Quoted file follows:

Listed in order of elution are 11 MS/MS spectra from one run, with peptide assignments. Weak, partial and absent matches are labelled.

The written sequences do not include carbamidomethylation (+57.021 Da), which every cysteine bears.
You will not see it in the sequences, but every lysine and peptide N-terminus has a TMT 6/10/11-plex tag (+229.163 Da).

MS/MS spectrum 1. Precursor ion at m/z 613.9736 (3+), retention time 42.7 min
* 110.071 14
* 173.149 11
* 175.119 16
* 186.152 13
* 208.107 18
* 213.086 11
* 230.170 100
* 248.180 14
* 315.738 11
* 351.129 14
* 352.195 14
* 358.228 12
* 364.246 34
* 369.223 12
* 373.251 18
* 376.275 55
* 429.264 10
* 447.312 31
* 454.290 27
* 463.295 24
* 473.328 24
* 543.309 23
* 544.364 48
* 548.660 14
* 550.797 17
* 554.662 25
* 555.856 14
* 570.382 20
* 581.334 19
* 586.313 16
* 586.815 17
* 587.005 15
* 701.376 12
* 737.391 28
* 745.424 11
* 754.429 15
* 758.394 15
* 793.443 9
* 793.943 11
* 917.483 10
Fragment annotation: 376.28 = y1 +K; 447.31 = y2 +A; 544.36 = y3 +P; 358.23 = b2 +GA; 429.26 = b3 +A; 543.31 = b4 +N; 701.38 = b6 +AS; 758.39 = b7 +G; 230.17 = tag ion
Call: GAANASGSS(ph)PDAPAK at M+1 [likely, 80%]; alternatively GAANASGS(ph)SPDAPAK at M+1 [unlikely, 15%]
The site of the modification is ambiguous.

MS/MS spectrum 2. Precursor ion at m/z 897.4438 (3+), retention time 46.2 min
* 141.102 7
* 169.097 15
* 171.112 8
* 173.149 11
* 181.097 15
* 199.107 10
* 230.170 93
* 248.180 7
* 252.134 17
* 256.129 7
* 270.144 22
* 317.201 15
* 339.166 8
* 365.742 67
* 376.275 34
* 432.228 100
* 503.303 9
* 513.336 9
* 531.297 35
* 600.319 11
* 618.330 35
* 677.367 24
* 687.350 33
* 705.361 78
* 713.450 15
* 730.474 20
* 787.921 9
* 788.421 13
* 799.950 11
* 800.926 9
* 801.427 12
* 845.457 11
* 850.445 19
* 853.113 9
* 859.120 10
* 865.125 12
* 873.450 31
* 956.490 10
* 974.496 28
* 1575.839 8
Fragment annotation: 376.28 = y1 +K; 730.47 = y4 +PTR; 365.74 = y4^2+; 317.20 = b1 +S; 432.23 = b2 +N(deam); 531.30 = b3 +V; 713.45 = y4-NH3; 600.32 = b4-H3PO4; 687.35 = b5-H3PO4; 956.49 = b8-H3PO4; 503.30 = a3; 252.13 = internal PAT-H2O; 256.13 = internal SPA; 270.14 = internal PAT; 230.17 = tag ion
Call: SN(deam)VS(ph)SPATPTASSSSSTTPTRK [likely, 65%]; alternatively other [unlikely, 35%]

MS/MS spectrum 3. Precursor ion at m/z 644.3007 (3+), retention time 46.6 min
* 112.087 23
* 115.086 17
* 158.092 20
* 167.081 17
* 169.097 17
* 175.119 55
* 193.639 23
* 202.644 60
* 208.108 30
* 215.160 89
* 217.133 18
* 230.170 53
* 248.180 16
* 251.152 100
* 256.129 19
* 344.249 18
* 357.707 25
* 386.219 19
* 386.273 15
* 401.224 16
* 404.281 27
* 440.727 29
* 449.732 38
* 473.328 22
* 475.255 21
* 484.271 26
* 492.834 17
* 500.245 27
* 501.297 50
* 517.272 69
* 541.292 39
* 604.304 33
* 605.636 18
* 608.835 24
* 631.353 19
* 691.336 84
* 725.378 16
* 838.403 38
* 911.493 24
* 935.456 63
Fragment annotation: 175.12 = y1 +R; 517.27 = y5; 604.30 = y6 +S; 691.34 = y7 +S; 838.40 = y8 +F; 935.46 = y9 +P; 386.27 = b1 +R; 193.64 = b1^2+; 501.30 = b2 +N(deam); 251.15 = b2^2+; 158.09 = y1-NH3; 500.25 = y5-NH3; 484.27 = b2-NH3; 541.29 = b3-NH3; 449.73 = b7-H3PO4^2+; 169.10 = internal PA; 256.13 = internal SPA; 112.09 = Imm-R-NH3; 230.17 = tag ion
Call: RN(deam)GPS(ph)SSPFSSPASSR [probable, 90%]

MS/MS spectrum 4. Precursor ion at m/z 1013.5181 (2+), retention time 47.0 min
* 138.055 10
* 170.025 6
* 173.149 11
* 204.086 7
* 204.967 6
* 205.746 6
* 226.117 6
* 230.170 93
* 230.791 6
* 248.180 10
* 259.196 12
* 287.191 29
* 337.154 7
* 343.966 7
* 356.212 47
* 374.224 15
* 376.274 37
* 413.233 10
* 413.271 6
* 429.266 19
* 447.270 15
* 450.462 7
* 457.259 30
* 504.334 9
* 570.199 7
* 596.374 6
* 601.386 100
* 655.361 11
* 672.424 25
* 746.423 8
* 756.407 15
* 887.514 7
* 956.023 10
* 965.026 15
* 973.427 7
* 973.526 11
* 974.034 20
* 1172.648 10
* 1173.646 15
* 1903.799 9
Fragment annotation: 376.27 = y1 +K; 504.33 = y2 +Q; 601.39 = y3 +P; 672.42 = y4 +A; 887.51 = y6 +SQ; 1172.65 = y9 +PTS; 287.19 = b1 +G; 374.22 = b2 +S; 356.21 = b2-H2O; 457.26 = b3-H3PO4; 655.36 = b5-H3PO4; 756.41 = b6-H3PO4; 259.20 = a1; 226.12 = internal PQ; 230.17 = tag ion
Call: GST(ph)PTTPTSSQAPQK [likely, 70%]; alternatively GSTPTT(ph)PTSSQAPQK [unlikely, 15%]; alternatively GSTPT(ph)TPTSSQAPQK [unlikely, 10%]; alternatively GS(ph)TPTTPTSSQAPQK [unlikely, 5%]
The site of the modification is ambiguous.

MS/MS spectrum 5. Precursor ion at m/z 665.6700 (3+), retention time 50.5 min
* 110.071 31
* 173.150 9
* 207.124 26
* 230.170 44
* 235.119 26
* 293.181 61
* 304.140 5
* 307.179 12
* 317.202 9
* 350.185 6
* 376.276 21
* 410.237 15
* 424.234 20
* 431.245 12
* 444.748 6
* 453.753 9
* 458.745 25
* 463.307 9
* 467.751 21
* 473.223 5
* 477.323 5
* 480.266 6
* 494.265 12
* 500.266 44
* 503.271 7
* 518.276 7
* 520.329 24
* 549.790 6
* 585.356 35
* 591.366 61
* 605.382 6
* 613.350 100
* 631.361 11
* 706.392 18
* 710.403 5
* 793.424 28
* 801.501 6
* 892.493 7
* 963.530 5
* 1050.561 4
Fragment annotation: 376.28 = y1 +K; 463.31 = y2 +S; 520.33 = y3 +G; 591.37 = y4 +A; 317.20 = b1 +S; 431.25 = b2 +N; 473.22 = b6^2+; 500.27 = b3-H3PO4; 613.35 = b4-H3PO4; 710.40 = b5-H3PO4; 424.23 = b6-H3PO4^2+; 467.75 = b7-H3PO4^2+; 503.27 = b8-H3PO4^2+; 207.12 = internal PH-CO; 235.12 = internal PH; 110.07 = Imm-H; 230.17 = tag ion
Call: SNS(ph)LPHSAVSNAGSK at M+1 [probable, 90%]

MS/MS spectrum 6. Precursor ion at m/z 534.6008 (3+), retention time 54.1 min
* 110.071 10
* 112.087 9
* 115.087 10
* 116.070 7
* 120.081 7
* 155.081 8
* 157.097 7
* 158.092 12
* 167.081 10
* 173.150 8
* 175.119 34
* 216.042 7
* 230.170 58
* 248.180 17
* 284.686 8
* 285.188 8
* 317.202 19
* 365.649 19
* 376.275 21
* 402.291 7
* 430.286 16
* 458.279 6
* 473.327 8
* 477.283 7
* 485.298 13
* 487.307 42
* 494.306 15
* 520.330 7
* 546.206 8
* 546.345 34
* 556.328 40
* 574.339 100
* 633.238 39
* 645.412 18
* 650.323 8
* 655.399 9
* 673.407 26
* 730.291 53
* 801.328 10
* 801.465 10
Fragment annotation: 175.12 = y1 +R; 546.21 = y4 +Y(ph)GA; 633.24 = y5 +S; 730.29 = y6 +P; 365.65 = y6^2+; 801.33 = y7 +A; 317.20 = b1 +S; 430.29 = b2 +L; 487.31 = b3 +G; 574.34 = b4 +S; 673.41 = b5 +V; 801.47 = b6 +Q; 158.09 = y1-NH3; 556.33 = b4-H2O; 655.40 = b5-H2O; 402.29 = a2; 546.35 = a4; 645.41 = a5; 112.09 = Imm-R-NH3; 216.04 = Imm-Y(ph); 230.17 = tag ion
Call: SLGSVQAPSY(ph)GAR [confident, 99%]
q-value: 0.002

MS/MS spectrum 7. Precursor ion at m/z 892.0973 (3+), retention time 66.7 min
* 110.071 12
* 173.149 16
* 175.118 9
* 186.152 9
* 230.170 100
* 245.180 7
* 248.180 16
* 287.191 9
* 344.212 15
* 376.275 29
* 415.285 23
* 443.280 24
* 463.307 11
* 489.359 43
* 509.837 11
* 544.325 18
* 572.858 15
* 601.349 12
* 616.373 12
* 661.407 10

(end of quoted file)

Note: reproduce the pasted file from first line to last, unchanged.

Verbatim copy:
Listed in order of elution are 11 MS/MS spectra from one run, with peptide assignments. Weak, partial and absent matches are labelled.

The written sequences do not include carbamidomethylation (+57.021 Da), which every cysteine bears.
You will not see it in the sequences, but every lysine and peptide N-terminus has a TMT 6/10/11-plex tag (+229.163 Da).

MS/MS spectrum 1. Precursor ion at m/z 613.9736 (3+), retention time 42.7 min
* 110.071 14
* 173.149 11
* 175.119 16
* 186.152 13
* 208.107 18
* 213.086 11
* 230.170 100
* 248.180 14
* 315.738 11
* 351.129 14
* 352.195 14
* 358.228 12
* 364.246 34
* 369.223 12
* 373.251 18
* 376.275 55
* 429.264 10
* 447.312 31
* 454.290 27
* 463.295 24
* 473.328 24
* 543.309 23
* 544.364 48
* 548.660 14
* 550.797 17
* 554.662 25
* 555.856 14
* 570.382 20
* 581.334 19
* 586.313 16
* 586.815 17
* 587.005 15
* 701.376 12
* 737.391 28
* 745.424 11
* 754.429 15
* 758.394 15
* 793.443 9
* 793.943 11
* 917.483 10
Fragment annotation: 376.28 = y1 +K; 447.31 = y2 +A; 544.36 = y3 +P; 358.23 = b2 +GA; 429.26 = b3 +A; 543.31 = b4 +N; 701.38 = b6 +AS; 758.39 = b7 +G; 230.17 = tag ion
Call: GAANASGSS(ph)PDAPAK at M+1 [likely, 80%]; alternatively GAANASGS(ph)SPDAPAK at M+1 [unlikely, 15%]
The site of the modification is ambiguous.

MS/MS spectrum 2. Precursor ion at m/z 897.4438 (3+), retention time 46.2 min
* 141.102 7
* 169.097 15
* 171.112 8
* 173.149 11
* 181.097 15
* 199.107 10
* 230.170 93
* 248.180 7
* 252.134 17
* 256.129 7
* 270.144 22
* 317.201 15
* 339.166 8
* 365.742 67
* 376.275 34
* 432.228 100
* 503.303 9
* 513.336 9
* 531.297 35
* 600.319 11
* 618.330 35
* 677.367 24
* 687.350 33
* 705.361 78
* 713.450 15
* 730.474 20
* 787.921 9
* 788.421 13
* 799.950 11
* 800.926 9
* 801.427 12
* 845.457 11
* 850.445 19
* 853.113 9
* 859.120 10
* 865.125 12
* 873.450 31
* 956.490 10
* 974.496 28
* 1575.839 8
Fragment annotation: 376.28 = y1 +K; 730.47 = y4 +PTR; 365.74 = y4^2+; 317.20 = b1 +S; 432.23 = b2 +N(deam); 531.30 = b3 +V; 713.45 = y4-NH3; 600.32 = b4-H3PO4; 687.35 = b5-H3PO4; 956.49 = b8-H3PO4; 503.30 = a3; 252.13 = internal PAT-H2O; 256.13 = internal SPA; 270.14 = internal PAT; 230.17 = tag ion
Call: SN(deam)VS(ph)SPATPTASSSSSTTPTRK [likely, 65%]; alternatively other [unlikely, 35%]

MS/MS spectrum 3. Precursor ion at m/z 644.3007 (3+), retention time 46.6 min
* 112.087 23
* 115.086 17
* 158.092 20
* 167.081 17
* 169.097 17
* 175.119 55
* 193.639 23
* 202.644 60
* 208.108 30
* 215.160 89
* 217.133 18
* 230.170 53
* 248.180 16
* 251.152 100
* 256.129 19
* 344.249 18
* 357.707 25
* 386.219 19
* 386.273 15
* 401.224 16
* 404.281 27
* 440.727 29
* 449.732 38
* 473.328 22
* 475.255 21
* 484.271 26
* 492.834 17
* 500.245 27
* 501.297 50
* 517.272 69
* 541.292 39
* 604.304 33
* 605.636 18
* 608.835 24
* 631.353 19
* 691.336 84
* 725.378 16
* 838.403 38
* 911.493 24
* 935.456 63
Fragment annotation: 175.12 = y1 +R; 517.27 = y5; 604.30 = y6 +S; 691.34 = y7 +S; 838.40 = y8 +F; 935.46 = y9 +P; 386.27 = b1 +R; 193.64 = b1^2+; 501.30 = b2 +N(deam); 251.15 = b2^2+; 158.09 = y1-NH3; 500.25 = y5-NH3; 484.27 = b2-NH3; 541.29 = b3-NH3; 449.73 = b7-H3PO4^2+; 169.10 = internal PA; 256.13 = internal SPA; 112.09 = Imm-R-NH3; 230.17 = tag ion
Call: RN(deam)GPS(ph)SSPFSSPASSR [probable, 90%]

MS/MS spectrum 4. Precursor ion at m/z 1013.5181 (2+), retention time 47.0 min
* 138.055 10
* 170.025 6
* 173.149 11
* 204.086 7
* 204.967 6
* 205.746 6
* 226.117 6
* 230.170 93
* 230.791 6
* 248.180 10
* 259.196 12
* 287.191 29
* 337.154 7
* 343.966 7
* 356.212 47
* 374.224 15
* 376.274 37
* 413.233 10
* 413.271 6
* 429.266 19
* 447.270 15
* 450.462 7
* 457.259 30
* 504.334 9
* 570.199 7
* 596.374 6
* 601.386 100
* 655.361 11
* 672.424 25
* 746.423 8
* 756.407 15
* 887.514 7
* 956.023 10
* 965.026 15
* 973.427 7
* 973.526 11
* 974.034 20
* 1172.648 10
* 1173.646 15
* 1903.799 9
Fragment annotation: 376.27 = y1 +K; 504.33 = y2 +Q; 601.39 = y3 +P; 672.42 = y4 +A; 887.51 = y6 +SQ; 1172.65 = y9 +PTS; 287.19 = b1 +G; 374.22 = b2 +S; 356.21 = b2-H2O; 457.26 = b3-H3PO4; 655.36 = b5-H3PO4; 756.41 = b6-H3PO4; 259.20 = a1; 226.12 = internal PQ; 230.17 = tag ion
Call: GST(ph)PTTPTSSQAPQK [likely, 70%]; alternatively GSTPTT(ph)PTSSQAPQK [unlikely, 15%]; alternatively GSTPT(ph)TPTSSQAPQK [unlikely, 10%]; alternatively GS(ph)TPTTPTSSQAPQK [unlikely, 5%]
The site of the modification is ambiguous.

MS/MS spectrum 5. Precursor ion at m/z 665.6700 (3+), retention time 50.5 min
* 110.071 31
* 173.150 9
* 207.124 26
* 230.170 44
* 235.119 26
* 293.181 61
* 304.140 5
* 307.179 12
* 317.202 9
* 350.185 6
* 376.276 21
* 410.237 15
* 424.234 20
* 431.245 12
* 444.748 6
* 453.753 9
* 458.745 25
* 463.307 9
* 467.751 21
* 473.223 5
* 477.323 5
* 480.266 6
* 494.265 12
* 500.266 44
* 503.271 7
* 518.276 7
* 520.329 24
* 549.790 6
* 585.356 35
* 591.366 61
* 605.382 6
* 613.350 100
* 631.361 11
* 706.392 18
* 710.403 5
* 793.424 28
* 801.501 6
* 892.493 7
* 963.530 5
* 1050.561 4
Fragment annotation: 376.28 = y1 +K; 463.31 = y2 +S; 520.33 = y3 +G; 591.37 = y4 +A; 317.20 = b1 +S; 431.25 = b2 +N; 473.22 = b6^2+; 500.27 = b3-H3PO4; 613.35 = b4-H3PO4; 710.40 = b5-H3PO4; 424.23 = b6-H3PO4^2+; 467.75 = b7-H3PO4^2+; 503.27 = b8-H3PO4^2+; 207.12 = internal PH-CO; 235.12 = internal PH; 110.07 = Imm-H; 230.17 = tag ion
Call: SNS(ph)LPHSAVSNAGSK at M+1 [probable, 90%]

MS/MS spectrum 6. Precursor ion at m/z 534.6008 (3+), retention time 54.1 min
* 110.071 10
* 112.087 9
* 115.087 10
* 116.070 7
* 120.081 7
* 155.081 8
* 157.097 7
* 158.092 12
* 167.081 10
* 173.150 8
* 175.119 34
* 216.042 7
* 230.170 58
* 248.180 17
* 284.686 8
* 285.188 8
* 317.202 19
* 365.649 19
* 376.275 21
* 402.291 7
* 430.286 16
* 458.279 6
* 473.327 8
* 477.283 7
* 485.298 13
* 487.307 42
* 494.306 15
* 520.330 7
* 546.206 8
* 546.345 34
* 556.328 40
* 574.339 100
* 633.238 39
* 645.412 18
* 650.323 8
* 655.399 9
* 673.407 26
* 730.291 53
* 801.328 10
* 801.465 10
Fragment annotation: 175.12 = y1 +R; 546.21 = y4 +Y(ph)GA; 633.24 = y5 +S; 730.29 = y6 +P; 365.65 = y6^2+; 801.33 = y7 +A; 317.20 = b1 +S; 430.29 = b2 +L; 487.31 = b3 +G; 574.34 = b4 +S; 673.41 = b5 +V; 801.47 = b6 +Q; 158.09 = y1-NH3; 556.33 = b4-H2O; 655.40 = b5-H2O; 402.29 = a2; 546.35 = a4; 645.41 = a5; 112.09 = Imm-R-NH3; 216.04 = Imm-Y(ph); 230.17 = tag ion
Call: SLGSVQAPSY(ph)GAR [confident, 99%]
q-value: 0.002

MS/MS spectrum 7. Precursor ion at m/z 892.0973 (3+), retention time 66.7 min
* 110.071 12
* 173.149 16
* 175.118 9
* 186.152 9
* 230.170 100
* 245.180 7
* 248.180 16
* 287.191 9
* 344.212 15
* 376.275 29
* 415.285 23
* 443.280 24
* 463.307 11
* 489.359 43
* 509.837 11
* 544.325 18
* 572.858 15
* 601.349 12
* 616.373 12
* 661.407 10